One of our favorite authors is Edgar Allen Poe. He was a master of Gothic fiction. Among his more famous works are The Raven, Fall of the House of Usher, The Pit and the Pendulum, The Cask of Amontillado and The Black Cat to mention a few.
We especially enjoy reading his possibly autobiographical The Masque of the Red Death (1842). This tale occurs in the Middle Ages when Europe was ravaged by a series of plagues. The main character is the “happy, dauntless and sagacious” Prince Prospero who along with 1000 other noblemen and women have taken refuge in his sealed abbey, hoping to save themselves from the deadly Red Death. Although the disease is fictitious, the name might have been inspired by tuberculosis which killed Poe’s mother, foster mother and brother. It might also have been chosen because of an epidemic of Cholera that raged through Baltimore (Poe’s hometown) in1831. Other critics think the pandemic of Bubonic Plague is the culprit.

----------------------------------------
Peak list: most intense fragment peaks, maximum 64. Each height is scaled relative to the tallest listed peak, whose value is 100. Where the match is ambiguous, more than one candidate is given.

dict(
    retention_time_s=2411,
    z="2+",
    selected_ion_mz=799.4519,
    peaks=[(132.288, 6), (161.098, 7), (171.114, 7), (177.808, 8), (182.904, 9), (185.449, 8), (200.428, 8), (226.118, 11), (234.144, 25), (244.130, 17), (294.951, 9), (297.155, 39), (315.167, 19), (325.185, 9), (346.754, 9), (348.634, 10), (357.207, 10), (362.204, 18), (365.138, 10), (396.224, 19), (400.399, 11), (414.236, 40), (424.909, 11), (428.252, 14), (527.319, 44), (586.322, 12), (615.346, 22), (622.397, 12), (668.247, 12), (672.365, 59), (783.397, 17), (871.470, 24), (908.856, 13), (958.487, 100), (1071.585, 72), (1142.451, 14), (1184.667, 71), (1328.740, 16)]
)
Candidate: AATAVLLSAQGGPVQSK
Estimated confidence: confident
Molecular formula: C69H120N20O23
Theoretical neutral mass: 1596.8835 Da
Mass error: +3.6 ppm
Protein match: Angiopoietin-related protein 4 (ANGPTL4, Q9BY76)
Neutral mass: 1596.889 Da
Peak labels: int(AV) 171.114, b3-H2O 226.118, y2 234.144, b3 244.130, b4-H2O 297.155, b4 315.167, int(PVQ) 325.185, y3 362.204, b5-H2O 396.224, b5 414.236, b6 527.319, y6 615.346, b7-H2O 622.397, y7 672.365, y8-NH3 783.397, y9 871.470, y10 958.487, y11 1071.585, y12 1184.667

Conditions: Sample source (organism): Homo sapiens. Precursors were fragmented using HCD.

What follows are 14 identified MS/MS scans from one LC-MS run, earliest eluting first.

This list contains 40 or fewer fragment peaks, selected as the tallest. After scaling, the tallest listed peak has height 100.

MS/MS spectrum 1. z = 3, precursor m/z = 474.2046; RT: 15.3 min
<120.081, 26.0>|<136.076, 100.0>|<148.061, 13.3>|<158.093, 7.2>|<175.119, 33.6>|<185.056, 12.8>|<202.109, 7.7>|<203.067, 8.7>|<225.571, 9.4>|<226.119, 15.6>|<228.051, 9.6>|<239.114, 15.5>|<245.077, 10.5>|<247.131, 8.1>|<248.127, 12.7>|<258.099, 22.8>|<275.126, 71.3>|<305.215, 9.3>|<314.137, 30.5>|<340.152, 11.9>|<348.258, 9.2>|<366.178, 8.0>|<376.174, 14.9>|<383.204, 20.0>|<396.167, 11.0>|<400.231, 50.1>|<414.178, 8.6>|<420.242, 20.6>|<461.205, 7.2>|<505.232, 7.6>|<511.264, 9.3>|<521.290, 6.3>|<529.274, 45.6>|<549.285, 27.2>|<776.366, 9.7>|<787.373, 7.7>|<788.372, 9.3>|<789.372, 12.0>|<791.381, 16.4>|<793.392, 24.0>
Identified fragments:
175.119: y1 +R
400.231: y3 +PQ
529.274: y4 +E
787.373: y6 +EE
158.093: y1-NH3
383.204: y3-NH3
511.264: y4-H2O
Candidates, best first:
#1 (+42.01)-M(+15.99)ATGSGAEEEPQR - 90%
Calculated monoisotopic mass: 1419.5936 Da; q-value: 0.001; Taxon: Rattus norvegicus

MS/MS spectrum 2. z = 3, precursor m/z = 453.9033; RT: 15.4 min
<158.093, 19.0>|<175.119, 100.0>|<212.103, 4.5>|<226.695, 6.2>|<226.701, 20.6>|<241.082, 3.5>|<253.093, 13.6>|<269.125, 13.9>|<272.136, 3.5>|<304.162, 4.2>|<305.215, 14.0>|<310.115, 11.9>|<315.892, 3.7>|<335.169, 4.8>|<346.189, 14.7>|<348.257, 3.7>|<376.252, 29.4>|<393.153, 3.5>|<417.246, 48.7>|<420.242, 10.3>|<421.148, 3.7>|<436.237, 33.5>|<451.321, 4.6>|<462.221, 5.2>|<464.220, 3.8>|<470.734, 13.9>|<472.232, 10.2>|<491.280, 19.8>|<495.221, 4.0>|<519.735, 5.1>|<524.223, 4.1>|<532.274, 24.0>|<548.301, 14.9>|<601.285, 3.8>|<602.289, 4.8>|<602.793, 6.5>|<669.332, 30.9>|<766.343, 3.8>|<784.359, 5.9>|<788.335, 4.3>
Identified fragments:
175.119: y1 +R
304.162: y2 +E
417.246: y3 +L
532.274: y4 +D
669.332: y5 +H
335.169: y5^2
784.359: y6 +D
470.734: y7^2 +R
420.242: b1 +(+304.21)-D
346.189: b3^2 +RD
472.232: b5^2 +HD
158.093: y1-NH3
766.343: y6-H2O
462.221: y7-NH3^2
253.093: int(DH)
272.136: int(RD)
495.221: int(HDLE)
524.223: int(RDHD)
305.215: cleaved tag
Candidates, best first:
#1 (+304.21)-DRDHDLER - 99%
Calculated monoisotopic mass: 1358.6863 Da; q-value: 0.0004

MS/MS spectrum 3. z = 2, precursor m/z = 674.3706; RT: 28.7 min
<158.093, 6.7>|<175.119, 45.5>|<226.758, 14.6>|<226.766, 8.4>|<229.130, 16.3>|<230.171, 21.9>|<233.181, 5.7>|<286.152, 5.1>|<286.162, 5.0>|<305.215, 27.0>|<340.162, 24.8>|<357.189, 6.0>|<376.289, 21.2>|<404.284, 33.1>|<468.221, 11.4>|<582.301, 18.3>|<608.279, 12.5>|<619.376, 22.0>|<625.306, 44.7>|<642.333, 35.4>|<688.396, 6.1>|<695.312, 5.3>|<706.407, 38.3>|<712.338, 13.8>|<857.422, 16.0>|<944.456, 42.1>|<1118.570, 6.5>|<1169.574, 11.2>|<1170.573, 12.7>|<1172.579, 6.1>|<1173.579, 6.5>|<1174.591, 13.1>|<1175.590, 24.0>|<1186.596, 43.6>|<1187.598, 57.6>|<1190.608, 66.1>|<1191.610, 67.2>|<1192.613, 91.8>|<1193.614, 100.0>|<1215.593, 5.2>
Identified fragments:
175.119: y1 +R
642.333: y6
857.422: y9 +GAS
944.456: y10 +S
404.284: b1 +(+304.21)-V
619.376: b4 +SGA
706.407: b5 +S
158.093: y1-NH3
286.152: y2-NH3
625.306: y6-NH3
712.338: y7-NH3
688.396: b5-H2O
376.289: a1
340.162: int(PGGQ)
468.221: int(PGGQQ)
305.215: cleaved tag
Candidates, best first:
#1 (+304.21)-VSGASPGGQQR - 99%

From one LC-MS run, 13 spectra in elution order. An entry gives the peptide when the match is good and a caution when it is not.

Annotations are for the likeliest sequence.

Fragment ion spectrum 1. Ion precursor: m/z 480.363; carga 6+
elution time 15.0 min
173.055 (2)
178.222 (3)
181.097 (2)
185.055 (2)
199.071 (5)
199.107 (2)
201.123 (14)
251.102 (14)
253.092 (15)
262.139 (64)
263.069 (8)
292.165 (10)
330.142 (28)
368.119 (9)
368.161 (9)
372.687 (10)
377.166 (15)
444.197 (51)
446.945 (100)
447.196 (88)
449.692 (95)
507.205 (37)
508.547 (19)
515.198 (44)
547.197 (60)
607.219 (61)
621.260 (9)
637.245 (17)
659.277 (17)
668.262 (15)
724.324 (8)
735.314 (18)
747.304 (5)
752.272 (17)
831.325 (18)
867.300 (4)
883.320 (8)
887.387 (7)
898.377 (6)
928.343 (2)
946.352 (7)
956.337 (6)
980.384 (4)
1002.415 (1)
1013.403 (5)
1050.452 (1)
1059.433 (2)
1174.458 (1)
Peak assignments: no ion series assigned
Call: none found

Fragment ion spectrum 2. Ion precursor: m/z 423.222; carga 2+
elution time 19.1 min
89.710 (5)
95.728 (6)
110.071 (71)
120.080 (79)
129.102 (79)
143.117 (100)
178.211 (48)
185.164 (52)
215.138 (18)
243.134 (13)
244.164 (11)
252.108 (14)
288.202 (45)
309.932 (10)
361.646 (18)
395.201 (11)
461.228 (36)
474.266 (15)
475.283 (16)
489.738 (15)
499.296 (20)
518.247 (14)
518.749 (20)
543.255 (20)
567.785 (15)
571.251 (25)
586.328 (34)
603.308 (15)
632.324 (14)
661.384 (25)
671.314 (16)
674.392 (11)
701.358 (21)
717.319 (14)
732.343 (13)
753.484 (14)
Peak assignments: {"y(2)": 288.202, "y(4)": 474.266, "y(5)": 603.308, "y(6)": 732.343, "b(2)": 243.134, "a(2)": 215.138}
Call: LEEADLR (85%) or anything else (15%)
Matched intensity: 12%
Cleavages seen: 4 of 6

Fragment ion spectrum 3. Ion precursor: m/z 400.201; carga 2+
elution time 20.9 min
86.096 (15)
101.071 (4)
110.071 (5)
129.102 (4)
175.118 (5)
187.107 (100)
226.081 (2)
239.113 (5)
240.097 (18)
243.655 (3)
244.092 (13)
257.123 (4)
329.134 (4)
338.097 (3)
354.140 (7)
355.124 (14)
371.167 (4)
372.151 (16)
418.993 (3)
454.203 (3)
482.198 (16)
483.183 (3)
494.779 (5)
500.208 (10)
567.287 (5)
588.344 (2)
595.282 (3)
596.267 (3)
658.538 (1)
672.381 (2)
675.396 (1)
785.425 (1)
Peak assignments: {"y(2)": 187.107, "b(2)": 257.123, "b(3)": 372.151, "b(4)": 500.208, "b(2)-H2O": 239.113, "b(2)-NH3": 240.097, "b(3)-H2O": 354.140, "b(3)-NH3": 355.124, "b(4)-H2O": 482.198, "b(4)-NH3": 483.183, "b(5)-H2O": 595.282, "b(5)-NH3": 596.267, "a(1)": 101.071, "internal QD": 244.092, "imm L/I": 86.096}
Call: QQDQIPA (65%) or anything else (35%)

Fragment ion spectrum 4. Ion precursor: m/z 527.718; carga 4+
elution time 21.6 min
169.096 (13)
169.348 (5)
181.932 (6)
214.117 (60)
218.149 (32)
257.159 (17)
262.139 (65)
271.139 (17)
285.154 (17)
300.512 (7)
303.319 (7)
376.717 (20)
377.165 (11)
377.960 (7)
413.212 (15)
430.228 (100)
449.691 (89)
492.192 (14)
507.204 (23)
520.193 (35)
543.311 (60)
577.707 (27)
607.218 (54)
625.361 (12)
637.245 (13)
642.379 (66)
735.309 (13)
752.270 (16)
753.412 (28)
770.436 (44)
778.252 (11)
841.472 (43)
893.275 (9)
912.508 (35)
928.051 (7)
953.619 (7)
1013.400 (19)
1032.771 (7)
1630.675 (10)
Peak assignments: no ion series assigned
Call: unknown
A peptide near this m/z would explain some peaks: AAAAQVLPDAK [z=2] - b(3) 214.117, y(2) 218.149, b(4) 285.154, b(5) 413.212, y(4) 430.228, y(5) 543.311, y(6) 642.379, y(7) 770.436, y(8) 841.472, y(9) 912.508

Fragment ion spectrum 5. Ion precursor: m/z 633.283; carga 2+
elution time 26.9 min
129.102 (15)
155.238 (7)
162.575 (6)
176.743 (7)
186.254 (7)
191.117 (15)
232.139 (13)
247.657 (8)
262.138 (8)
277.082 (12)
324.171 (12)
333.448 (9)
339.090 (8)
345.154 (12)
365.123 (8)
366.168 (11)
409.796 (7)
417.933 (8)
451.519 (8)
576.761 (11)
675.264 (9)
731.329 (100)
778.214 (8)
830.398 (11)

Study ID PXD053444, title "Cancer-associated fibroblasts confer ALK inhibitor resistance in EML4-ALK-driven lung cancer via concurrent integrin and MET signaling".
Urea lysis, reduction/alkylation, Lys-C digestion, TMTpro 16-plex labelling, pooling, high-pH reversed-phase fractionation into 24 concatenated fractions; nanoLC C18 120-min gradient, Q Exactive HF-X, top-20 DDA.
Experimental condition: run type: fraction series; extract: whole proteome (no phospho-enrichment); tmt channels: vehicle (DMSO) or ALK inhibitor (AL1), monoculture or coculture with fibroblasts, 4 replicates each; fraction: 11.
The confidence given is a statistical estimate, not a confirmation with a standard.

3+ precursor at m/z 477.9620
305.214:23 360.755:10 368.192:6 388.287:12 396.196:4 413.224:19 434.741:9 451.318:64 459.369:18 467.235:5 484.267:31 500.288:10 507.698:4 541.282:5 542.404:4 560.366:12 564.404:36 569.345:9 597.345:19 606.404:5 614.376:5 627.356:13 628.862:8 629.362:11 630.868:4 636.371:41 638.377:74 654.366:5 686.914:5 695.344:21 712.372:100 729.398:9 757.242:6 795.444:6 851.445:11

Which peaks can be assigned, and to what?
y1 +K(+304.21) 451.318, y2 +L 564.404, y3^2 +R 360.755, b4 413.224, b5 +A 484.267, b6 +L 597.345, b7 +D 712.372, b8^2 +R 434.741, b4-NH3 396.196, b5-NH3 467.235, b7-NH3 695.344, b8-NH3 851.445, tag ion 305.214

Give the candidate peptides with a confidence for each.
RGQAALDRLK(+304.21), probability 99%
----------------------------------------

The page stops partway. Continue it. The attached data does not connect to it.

A quick plot summery goes like this. One night Prospero decides to offer up a masquerade ball to entertain his guest in seven colored rooms. The first six are decorated in blue, purple, green, orange, white and violet. The seventh room is a chilling black which few of the attendees will go into. A large ebony clock in the room chimes ominously on the hour. When the clock rings midnight the revelers and Prospero notice a strange visitor in a dark and bloody wrap similar to a funeral shroud with a corpse like face has mysteriously joined them. An outraged Prospero demands to know who the unwanted guest is and armed with a dagger chases the specter into the seventh room. The intruder turns around to face Prospero who lets out a scream and falls dead. The horrified revelers charge into the black space tearing off the intruders shroud and mask only to find nothing underneath. They realize the figure is Red Death and everyone contracts the disease and drops dead. The final sentence in the story is…”And Darkness and Decay and the Red Death held illimitable dominion over all.”
The story was published in Graham’s Magazine. For his efforts Poe received $12.
In the years since it came on the market The Masque of the Red Death has been adapted to audio (LP albums and radio broadcasts), comics and in 1964 a Roger Corman motion picture staring Vincent Price.